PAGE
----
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John O | March 2017

MIT studies interactions that affect way heat moves through microchips


Researchers at the Massachusetts Institute of Technology (MIT) have provided useful insights into how crystal dislocations, disruptions in the three-dimensional structure of a crystal lattice, affect electrical and heat transport at a microscopic, quantum mechanical level, according to a report from the school’s website.

 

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MIT researchers examined the impact of dislocations affected phonons. (MIT)

 

Crystal dislocations interact with phonons, which play a role in the thermal and electrical properties of the crystals, but prior to this research there was no consensus on how that interaction played out.

 

“Now, the MIT team has found a new mathematical approach to analyzing such systems, using a new quasiparticle they formulated called a ‘dislon,’ which is a quantized version of a dislocation, which seems to resolve these longstanding mysteries,” the article explained.

 

This new theory sets the parameters for the discussion of dislocation-phonon interactions and is based on quantum field theory. According to the MIT scientists, the competing theories of dynamic and static scattering both fit within the same framework, only on extreme ends of the spectrum.

 

The new theory accounts for the long-range nature of the dislocation strain field by creating a new quantum mechanical object, which they refer to as a dislon.

 

According to a Northwestern University professor who was quoted in the MIT article, “Combining this with the quantum mechanical treatment of the dislon-electron interaction could lead to new strategies to optimize materials by using metallurgical approaches to engineer the structure, type, and location of dislocations within a material.”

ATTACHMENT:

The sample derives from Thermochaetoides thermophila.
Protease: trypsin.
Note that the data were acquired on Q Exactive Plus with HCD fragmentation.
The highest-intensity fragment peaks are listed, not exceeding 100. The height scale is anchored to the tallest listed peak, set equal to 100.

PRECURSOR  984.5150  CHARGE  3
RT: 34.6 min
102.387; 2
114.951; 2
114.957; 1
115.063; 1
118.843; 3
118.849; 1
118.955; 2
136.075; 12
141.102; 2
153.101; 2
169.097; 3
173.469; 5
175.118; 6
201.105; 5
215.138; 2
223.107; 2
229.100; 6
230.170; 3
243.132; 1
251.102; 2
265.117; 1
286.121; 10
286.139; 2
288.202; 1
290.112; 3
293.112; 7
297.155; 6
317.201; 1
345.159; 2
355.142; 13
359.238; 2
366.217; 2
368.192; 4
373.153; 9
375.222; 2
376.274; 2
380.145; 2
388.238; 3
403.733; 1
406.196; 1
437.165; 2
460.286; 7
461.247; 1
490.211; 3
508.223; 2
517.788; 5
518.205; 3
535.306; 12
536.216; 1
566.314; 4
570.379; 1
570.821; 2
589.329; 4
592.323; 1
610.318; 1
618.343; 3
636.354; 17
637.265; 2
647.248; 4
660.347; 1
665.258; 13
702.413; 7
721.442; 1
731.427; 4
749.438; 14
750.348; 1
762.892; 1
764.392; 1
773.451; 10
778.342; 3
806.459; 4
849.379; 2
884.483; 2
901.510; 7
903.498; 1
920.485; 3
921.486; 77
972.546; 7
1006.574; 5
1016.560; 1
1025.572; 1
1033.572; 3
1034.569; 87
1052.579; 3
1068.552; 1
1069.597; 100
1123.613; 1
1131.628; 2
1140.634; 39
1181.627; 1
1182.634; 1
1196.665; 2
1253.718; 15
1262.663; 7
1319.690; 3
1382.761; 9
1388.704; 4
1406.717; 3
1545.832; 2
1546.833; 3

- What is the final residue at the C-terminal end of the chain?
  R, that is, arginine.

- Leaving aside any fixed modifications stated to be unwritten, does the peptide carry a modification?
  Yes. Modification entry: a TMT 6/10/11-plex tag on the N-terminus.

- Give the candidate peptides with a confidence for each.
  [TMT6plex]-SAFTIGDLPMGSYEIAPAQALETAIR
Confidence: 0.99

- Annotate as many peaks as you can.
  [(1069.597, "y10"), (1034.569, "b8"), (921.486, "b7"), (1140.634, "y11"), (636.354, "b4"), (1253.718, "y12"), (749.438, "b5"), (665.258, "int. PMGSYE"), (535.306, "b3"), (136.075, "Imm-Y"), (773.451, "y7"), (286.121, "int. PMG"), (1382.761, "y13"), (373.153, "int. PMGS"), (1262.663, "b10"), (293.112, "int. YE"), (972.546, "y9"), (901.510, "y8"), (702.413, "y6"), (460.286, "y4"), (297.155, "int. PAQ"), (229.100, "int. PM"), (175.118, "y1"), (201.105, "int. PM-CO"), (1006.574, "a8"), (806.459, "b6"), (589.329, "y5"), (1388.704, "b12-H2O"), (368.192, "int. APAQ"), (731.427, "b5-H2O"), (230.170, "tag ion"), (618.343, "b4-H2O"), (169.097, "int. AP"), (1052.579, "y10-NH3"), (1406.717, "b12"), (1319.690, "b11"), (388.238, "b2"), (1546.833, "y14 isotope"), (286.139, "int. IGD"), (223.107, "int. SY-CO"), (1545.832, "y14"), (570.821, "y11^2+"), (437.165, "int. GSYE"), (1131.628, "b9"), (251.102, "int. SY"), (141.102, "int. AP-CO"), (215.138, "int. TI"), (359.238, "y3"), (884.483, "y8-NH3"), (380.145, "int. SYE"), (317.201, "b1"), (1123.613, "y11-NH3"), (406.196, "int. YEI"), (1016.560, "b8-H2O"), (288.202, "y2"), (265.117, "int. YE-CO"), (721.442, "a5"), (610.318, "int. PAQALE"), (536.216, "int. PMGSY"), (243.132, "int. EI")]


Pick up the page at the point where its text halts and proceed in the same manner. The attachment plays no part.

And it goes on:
The researchers believe that this breakthrough could lead to more efficient thermoelectric materials that convert heat into electricity.

 

The work was recently published in Nano Letters. The abstract from the report stated:

 

“Despite the long history of dislocation–phonon interaction studies, there are many problems that have not been fully resolved during this development. These include an incompatibility between a perturbative approach and the long-range nature of a dislocation, the relation between static and dynamic scattering, and their capability of dealing with thermal transport phenomena for bulk material only.

 

“Here by utilizing a fully quantized dislocation field, which we called a “dislon”, a phonon interacting with a dislocation is renormalized as a quasi-phonon, with shifted quasi-phonon energy, and accompanied by a finite quasi-phonon lifetime, which are reducible to classical results. A series of outstanding legacy issues including those above can be directly explained within this unified phonon renormalization approach.

 

“For instance, a renormalized phonon naturally resolves the decade-long debate between dynamic and static dislocation–phonon scattering approaches, as two limiting cases. In particular, at nanoscale, both the dynamic and static approaches break down, while the present renormalization approach remains valid by capturing the size effect, showing good agreement with lattice dynamics simulations.”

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